A Hindu-American Lawyer’s Quest

A Hindu-American Lawyer’s Quest

Sai Santosh Kumar Kolluru


Swami Vivekananda’s famous speech at the Parliament of World Religions in 1893 introduced Hinduism2 to the West. As an ambassador of one of the most ancient traditions of the world, he conveyed the essence of the Vedas, the universal acceptance of all traditions: “as the different streams having their sources in different places…all lead to Thee.” (Rig Veda -1.164.46). 3 127 years later much has changed in the West. A million plus Hindus live in the United States. Words like karma, yoga, and mantra are part of everyday vocabulary. Indeed, public opinion on God and Life are turning Hindu. With this influence of the East, I’ve always wondered how and what, if any, that influence has on the Hindu-Americans professionals that now dominate both the private and public sectors, particularly in the legal profession. 

As a Hindu-American lawyer myself, I invite you to explore this question from my perspective. First, I examine my Hindu identity: what being Hindu means to me. Second, I examine my identity as a lawyer: what being a lawyer means to me. Last, I examine the influence of my spiritual practice (sadhana) to attain liberation (mokṣa), the ultimate state of freedom from all sorrow (ātyantika-duḥkha-nivṛtti), on my role as a lawyer. I rely on the revelations of the Upaniṣads, discourses and dialogues of self-realized seers (Rishis), and the practical teachings of the Bhagavad Gītā, a 700-verse dialogue in the epic Mahabharata, as my Vedantic references. I also rely on the writings of Mahatma Gandhi, perhaps the most well-known Hindu lawyer. I hope that this essay provides a starting point for introspection for Hindu-American lawyers everywhere.

My Hindu Identity

I was named after an incarnation of the Divine MotherSantoshi Mata, and after a famous Hindu and Muslim Saint, Sai Baba of Shirdi. Growing up, there was a devotional song (bhajan) my family would sing – You are Allah, You are Jesus, You are Zoroaster and Buddha, You are my Ram, and You are my Rahim (“Allah Tum Ho, Yeshu Tum Ho, Zoroastria Bhi Ho, Mahavir Tum Ho, Gautama Buddha Karim, Mere Ram, Mere Ram, Ram Rahim”). The pluralism in my name and the universal appeal of my tradition shaped my Hindu identity, and sparked devotion (Bhakti) in my heart early on. This identity drove me to ask the two most fundamental questions of my life: who am I? and what is my purpose? To answer the first question, the Upaniṣadic teaching of non-duality (a-dvaita) of the individual self (Jīva) and the Total Self (Brahman) introduced me to the school of Advaita Vedanta.4 The Upaniṣads declare, “I am not the finite conditionings that constitute the individual identity, I am Brahman alone.”5 To realize this Truth, the Gītā became my practical guide. The idea that I can both be a seeker of Truth and play an active role in this world (karma-yoga) drew me to the Gītā. This in turn led me to answer my second question: to be a lawyer.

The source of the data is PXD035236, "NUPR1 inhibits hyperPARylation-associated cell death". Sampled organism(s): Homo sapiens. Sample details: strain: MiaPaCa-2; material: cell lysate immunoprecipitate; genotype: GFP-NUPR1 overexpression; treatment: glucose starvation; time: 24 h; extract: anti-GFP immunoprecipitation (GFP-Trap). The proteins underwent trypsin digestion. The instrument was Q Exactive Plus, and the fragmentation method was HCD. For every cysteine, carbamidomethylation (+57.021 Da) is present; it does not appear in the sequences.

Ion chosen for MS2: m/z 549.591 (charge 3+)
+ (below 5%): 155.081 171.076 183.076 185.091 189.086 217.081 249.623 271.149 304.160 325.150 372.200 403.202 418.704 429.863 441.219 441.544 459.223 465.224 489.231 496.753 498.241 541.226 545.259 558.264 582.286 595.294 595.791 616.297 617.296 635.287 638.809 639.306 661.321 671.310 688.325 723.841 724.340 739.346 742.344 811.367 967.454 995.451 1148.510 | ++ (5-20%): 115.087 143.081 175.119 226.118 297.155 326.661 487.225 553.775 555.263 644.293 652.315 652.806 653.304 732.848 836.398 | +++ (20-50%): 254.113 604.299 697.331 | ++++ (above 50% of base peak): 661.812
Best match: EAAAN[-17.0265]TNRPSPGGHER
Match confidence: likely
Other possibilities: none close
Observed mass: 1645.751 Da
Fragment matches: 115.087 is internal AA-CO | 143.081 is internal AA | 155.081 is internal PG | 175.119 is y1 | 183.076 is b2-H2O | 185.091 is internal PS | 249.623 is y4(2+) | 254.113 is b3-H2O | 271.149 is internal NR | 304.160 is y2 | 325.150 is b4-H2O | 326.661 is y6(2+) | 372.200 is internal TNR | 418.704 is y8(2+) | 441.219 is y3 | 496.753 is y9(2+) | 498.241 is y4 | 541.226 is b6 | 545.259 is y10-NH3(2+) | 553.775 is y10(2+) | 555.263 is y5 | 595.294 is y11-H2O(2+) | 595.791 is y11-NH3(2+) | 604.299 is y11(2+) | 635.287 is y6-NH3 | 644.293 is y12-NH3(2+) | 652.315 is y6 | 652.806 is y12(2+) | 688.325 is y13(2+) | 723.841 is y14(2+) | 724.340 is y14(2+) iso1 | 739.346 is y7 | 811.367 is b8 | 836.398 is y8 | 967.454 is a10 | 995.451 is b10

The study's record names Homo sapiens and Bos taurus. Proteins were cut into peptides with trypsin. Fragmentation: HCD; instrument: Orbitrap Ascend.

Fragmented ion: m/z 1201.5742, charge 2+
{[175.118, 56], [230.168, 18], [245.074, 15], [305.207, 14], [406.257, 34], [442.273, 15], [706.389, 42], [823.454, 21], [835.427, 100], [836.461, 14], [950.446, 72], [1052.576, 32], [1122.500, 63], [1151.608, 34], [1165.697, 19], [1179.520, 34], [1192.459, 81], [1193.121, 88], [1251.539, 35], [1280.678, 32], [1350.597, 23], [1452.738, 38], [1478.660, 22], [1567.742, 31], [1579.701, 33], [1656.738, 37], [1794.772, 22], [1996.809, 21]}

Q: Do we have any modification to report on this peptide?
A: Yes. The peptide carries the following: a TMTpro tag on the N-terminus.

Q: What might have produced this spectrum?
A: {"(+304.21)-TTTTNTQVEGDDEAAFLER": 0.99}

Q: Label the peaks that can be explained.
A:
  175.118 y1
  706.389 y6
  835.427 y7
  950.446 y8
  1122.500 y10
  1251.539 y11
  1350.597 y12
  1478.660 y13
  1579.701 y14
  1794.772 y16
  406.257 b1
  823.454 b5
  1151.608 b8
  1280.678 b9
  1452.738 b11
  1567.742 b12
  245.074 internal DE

My Identity as a Lawyer

I still remember the day my father told me we were going to America. At the age of nine, I entered a world of abundance and opportunity. Fifteen years later, this journey led me to law as a career. I realized that I can use law as an instrument to have an immediate impact on someone’s life for the better. Throughout law school, I channeled this passion to help those in need; I petitioned for an immigration law clinic, wrote editorials on pressing issues, began my journey as a public servant interning and externing at various government agencies and non-profits, and attempted to bridge Eastern wisdom with Western thought as a member of the Journal of Law and Religion. Ultimately, for me, becoming a lawyer meant that I could bring the same yearning for the Truth, to serve the world through the legal profession.

How can my life’s journey to attain the Ultimate possibly benefit from my actions (karma) in the legal profession if I am supposed to present my client’s version of the truth and, by default, develop a personality of hostility?

Read the rest @ https://canopyforum.org/2020/09/02/a-hindu-american-lawyers-quest/


Related Articles

Leave a Reply

Your email address will not be published. Required fields are marked *